On the positive side, Sabrina Carpenter (Maya), Corey Fogelmanis (Farkle) and Cecilia Balagot(Smackle) all made their characters more appealing than the scripts had them be. William Daniels (Mr. Feeny) and Rider Strong (Shawn) did good jobs in their guest appearances despite their iconic characters getting needlessly and meanly dumped on and, in Strong's case, turned into a total trainwreck. The character of Auggie (August Maturo) didn't worship his sister Riley (Rowan Blanchard) . Oh, and Tommy (J.B. Gayner) revealing himself to Eric (Will Friedle) and them being reunited at a key moment was moving and well done. Interesting to see Cory's onetime high school bully Harley Keiner (Danny McNulty) become his adult friend and mentor for the teens. These are the positive points and glimpses of 'the show that might have been'. Alas, there are many negative points. To begin with the central character of Riley was spoiled, entitled, nosy, unintelligent and even mean- yet considered herself to have been nice, smart and the best friend ever! This wouldn't have been so bad except that virtually everyone else (including her parents) treated her this way and the audience seemed to be expected to adore her- instead of her actual faults being called out. Riley considered herself/ was considered perfect therefore didn't need to attempt to change for the better and was hostile to others attempting to have positive changes. Riley constantly put down her supposed bestie Maya's intelligence to the point of sabotaging and gaslighting Maya when Maya actually started to get better grades, stay out of trouble and have a more positive attitude -going so far as to tell Maya that she'd become HER by doing so! Is telling someone who'd struggled that for them to try to do anything beside stay downtrodden is a bad move and that they could only hope to worship them a positive message or even vaguely being a friend? I think not. But Maya was too worshipful of Riley to question this and no one (not even Cory [Ben Savage] or Katy [Cheryl Texiera]- Maya's teacher and mother) tried to counter this! Yet they told each other they'd love each other forever almost every episode and told each other were the best friends who'd ever existed but this was actually a rather toxic, lopsided bond instead of one to be envied. Also, for all the 'triangle' deal, it wound up with Riley and blah Lucas (Peyton Meyer)going on one date . OK, the message that there are some teen girls and, yes, boys, not being ready to REALLY date is actually positive. However, despite the fact that Lucas and Maya did seem interested in having a non-platonic bond but instead of acting on that or going their separate ways, they put that and their individual entire lives on hold and went right back to joining everyone else in their clique to keep hovering over Riley - instead of any of them attempting to have any kind of lives even slightly independent of Riley. Did I mention that all these teens came and went into Riley's room via the fire escape into her window at all hours day and night? That's right! Yet not only did none of their parents question or object to this but neither did Cory, Topanga (Danielle Fishel) much less Riley herself ever express concern over their safety being in the NYC streets alone at night, offer to walk them home or even called/texted to make sure any of them had made it back home safely. Only Lucas being in Riley's room got Cory mad and Cory chased Lucas out for comic relief but , otherwise, did nothing to put an end to that (and Cory seemed to think Farkle and Zay entering/leaving Riley'd room was perfectly fine despite both of them also being boy teens and Farkle even clumsily flirting with Riley and Maya in front of Cory before Farkle hooked up with Smackle). Maya was actually a much better friend to Riley than vice versa but even so she did have her faults. Most notably she constantly bullied Lucas by calling him 'Hee Haw' and jumping on him even with him objecting but she (and the show) justified this by saying that she did so because she LIKED him. Is telling folks that taunting others and even striking them are valid responses as long as they claim to like them? I don't think so. Also, it's wrong to guilt trip kids (or adults) into accepting bullying merely because the bullies claim to like them.What if Lucas had been the one constantly calling her names and jumping on her over her objections? What's to stop impressionable kid viewers from thinking that they can scream in others faces and/or jump on them without any problems? Not every boy (or girl) will just tolerate it like Lucas. The re are wrong folks out there who will do serious physical harm rather than just verbally object . Bullying is bullying regardless of the genders involved. Also, Cory should have put a stop to Maya calling him 'Matthews' instead of'Mr. Matthews' in class. Is teaching teens that one is to treat teachers as flunkies instead of showing them a minimum amount of respect via calling them by their title and name a good lesson? I don't think so. Speaking of bullying, one of the worst moments of the show had to be when Cory suddenly decided he HAD to dig up a time capsule he, Topanga and Shawn had buried years before- in Mr. Feeny's garden along with Riley and Maya.None of the three adults nor Riley or Maya so much as tried to notify Mr. Feeny of their intent before they trespassed then vandalized his garden by digging up all the hard work he'd put in for years! Mr. Feeny caught them which got Cory and Shawn to gasp (with a loop of them doing so as preteens try to compel the audience to think this was supposed to be funny). Then, despite the fact that Mr. Feeny had done nothing whatsoever to them but be their victim, Riley and Maya made weird cat sounds , WAVED THEIR HANDS IN HIS FACE(!!), then did a taunting and very lame Feeny Call while Topanga smiled at her daughter+ pal's hateful rudeness to her onetime mentor - and none of those five apologized for any of the above to Mr. Feeny EVER. So is telling teens that they can trespass +vandalize someone's property, then can taunt them when caught and one's parents will do nothing but SMILE a positive lesson? I most certainly think not! Also, Topanga constantly put down Cory's intelligence, salary insecurity and personality to their children and adult friends as went into a jealous rants whenever anyone brought up Lauren as though Cory was instantly going to step out on her despite Lauren having had no contact with Cory whatsoever after their teen flirtation and Cory evidently been a faithful husband to Topanga. Oh, and Topanga didn't even ask her spouse and co-parent Cory's input about whether she should have taken the London job offer and moved their family overseas (while she did ask all her in-laws and adult pals- that she termed 'the people I love' for advice). Would anyone think this was a healthy union much less an ideal one if Cory had been the one who treated Topanga that way? Yet, as in the case of Riley's so-called wonderfulfness, this was also treated as the most ideal union instead of the sad and dysfunctional one it had become. Cory blatantly favored Riley even going so far as to have had her call him 'Dad' instead of 'Mr. Matthews' in class and just had the entire class spend as much time talking about Riley's, Maya's, Farkle's and sometimes Lucas's problems instead of actually teaching! And, he caved to Riley's rants and tantrums both in class and at home instead of attempting actual discipline much less consequences (and nearly sabotaged Topanga's attempt to mete consequences for Riley blowing off bakery duty to watch a TV show). Sorry but, in addition to them being a fail couple they were also fails as parents. And the show had a rather annoying laugh track that spat out machine-gun laughs two seconds each after nearly every sentence (except for 'serious, very special moments'). I can only recommend it for adult 'Boy Meets World' completists who are willing to sift through huge piles of annoying slag to seek out a few tiny nuggets mostly from those talented and determined performers who made the best of the obstacles thrown at them via the scripts . If any parents in that group are considering having their minor kids to watch, I can only recommend that they do so if the parents watch WITH the kids and discuss the actions, themes, characters,etc. with their kids instead of just plopping the kids in front the screens and have them be passive sponges to this stuff.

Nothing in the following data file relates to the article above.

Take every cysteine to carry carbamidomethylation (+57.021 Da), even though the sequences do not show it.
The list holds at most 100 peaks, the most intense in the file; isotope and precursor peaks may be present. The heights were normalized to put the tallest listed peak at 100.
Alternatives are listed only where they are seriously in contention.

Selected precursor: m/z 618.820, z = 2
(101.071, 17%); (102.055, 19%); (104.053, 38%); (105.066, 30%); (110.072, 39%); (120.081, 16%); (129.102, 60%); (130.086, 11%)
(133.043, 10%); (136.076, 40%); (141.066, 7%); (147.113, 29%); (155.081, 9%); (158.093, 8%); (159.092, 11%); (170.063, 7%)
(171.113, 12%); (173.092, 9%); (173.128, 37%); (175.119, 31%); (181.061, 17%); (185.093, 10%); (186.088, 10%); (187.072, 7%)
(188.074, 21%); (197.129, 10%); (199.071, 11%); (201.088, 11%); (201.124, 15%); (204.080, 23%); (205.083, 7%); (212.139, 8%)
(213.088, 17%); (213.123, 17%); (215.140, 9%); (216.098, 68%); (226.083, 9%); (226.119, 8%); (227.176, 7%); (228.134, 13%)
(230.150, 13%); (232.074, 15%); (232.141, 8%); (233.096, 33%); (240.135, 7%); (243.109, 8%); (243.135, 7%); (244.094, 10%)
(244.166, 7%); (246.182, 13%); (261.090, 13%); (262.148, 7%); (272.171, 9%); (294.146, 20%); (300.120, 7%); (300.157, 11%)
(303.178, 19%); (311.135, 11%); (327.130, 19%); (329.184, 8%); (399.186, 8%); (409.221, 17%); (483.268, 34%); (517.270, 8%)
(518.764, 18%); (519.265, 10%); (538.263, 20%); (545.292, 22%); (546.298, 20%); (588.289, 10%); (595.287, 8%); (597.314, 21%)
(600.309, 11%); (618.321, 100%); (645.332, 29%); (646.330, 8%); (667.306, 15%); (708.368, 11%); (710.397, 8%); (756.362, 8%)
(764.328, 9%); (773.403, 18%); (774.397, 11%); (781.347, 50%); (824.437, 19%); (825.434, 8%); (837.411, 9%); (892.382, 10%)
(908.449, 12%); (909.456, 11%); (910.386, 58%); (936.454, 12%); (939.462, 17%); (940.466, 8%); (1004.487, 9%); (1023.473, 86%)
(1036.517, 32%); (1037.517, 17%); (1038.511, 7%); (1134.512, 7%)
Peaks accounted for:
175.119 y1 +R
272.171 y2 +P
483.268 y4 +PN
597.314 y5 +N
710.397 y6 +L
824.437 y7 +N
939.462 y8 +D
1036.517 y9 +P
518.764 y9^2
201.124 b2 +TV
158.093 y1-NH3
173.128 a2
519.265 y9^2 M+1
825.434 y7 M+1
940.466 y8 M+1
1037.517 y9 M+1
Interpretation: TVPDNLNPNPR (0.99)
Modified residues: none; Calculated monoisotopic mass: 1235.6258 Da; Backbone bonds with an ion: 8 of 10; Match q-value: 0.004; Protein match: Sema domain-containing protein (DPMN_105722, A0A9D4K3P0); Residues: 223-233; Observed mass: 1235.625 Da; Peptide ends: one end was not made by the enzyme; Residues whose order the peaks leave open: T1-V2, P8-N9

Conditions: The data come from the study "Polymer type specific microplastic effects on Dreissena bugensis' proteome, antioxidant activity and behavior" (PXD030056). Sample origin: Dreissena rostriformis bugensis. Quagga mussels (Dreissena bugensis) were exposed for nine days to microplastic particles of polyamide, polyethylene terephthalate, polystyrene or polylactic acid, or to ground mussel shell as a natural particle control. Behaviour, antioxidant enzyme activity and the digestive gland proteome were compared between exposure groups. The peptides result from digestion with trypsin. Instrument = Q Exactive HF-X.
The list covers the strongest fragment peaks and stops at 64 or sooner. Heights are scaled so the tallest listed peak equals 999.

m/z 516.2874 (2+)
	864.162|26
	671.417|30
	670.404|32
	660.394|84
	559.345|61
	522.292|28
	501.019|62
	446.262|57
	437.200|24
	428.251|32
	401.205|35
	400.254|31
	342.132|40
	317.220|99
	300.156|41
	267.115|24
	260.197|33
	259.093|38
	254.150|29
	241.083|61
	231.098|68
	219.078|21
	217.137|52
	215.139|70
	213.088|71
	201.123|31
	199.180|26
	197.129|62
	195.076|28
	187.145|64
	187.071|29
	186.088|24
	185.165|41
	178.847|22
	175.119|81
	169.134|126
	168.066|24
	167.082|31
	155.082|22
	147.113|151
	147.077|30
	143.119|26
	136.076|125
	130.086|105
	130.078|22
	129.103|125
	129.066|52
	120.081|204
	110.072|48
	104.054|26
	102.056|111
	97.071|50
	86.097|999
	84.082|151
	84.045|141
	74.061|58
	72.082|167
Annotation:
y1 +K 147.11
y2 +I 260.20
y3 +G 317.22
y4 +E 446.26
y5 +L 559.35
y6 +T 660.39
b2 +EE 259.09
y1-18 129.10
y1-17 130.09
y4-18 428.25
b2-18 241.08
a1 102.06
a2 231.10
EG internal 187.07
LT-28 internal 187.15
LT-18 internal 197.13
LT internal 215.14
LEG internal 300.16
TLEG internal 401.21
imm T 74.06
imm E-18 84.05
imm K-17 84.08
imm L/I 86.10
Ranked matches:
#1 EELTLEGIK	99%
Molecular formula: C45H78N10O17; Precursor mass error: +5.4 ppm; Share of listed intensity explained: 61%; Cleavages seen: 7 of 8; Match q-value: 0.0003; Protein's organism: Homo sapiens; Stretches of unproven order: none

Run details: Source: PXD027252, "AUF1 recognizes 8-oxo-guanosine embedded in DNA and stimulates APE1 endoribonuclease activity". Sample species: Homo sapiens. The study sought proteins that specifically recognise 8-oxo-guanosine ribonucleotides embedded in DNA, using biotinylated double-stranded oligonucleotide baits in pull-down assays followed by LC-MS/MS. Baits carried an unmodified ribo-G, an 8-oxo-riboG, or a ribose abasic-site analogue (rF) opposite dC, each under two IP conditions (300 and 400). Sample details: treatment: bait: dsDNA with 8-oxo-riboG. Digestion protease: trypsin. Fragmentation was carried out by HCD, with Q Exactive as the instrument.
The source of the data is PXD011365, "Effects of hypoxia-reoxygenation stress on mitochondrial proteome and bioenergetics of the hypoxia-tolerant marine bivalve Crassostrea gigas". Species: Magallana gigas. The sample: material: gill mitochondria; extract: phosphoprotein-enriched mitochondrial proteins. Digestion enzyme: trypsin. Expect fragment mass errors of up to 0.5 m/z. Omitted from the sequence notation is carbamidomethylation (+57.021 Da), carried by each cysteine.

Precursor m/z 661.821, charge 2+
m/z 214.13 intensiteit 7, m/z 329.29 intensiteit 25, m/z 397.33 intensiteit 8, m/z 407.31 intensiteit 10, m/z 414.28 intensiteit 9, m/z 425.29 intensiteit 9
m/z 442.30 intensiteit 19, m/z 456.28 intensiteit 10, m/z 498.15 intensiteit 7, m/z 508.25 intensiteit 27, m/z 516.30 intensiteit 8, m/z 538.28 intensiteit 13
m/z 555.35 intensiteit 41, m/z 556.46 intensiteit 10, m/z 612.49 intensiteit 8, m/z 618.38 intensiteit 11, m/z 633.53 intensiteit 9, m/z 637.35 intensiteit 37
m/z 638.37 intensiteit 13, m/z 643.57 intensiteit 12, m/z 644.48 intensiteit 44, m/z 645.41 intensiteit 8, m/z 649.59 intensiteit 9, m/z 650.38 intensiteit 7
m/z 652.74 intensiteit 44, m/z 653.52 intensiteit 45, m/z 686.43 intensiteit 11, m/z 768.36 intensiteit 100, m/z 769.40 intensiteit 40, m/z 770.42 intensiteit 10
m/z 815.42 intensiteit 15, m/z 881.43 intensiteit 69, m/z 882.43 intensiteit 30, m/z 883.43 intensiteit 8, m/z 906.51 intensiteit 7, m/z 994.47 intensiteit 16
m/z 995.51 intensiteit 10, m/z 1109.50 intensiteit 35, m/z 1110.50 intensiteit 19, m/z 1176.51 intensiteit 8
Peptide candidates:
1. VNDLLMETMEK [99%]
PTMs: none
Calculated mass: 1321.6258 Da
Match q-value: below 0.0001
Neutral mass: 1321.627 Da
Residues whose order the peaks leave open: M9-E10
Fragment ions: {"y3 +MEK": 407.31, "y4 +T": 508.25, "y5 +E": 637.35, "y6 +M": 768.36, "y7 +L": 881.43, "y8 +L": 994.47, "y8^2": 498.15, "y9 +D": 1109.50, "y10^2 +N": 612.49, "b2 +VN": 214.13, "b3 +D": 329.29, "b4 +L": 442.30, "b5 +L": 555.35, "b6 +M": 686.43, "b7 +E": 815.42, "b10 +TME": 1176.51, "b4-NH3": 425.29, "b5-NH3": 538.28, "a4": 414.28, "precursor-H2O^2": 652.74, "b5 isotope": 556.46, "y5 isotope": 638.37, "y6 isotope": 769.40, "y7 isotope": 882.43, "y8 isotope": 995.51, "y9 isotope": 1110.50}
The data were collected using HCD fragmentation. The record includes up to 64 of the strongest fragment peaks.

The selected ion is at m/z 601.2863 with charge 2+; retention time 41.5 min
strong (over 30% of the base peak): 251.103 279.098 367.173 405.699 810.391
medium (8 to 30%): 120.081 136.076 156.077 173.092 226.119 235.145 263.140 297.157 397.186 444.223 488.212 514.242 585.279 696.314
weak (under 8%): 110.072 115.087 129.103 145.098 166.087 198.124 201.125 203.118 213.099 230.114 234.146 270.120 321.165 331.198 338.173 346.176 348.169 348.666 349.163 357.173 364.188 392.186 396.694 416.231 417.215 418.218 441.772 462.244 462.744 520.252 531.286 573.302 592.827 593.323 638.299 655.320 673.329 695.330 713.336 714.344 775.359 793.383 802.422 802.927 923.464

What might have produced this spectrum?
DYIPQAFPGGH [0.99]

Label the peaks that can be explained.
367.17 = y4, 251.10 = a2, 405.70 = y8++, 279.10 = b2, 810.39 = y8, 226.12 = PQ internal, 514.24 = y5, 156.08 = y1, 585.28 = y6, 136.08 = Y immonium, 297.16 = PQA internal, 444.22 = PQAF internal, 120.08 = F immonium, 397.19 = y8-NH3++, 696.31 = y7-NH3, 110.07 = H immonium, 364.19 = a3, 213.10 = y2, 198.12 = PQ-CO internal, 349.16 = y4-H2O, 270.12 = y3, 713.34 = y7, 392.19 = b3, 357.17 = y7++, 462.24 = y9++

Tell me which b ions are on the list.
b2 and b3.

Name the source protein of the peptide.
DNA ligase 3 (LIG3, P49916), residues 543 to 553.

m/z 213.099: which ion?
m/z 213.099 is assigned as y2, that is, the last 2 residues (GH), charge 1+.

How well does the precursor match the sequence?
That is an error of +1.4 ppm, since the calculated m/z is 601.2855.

This title has:

Too much violence
Too much consumerism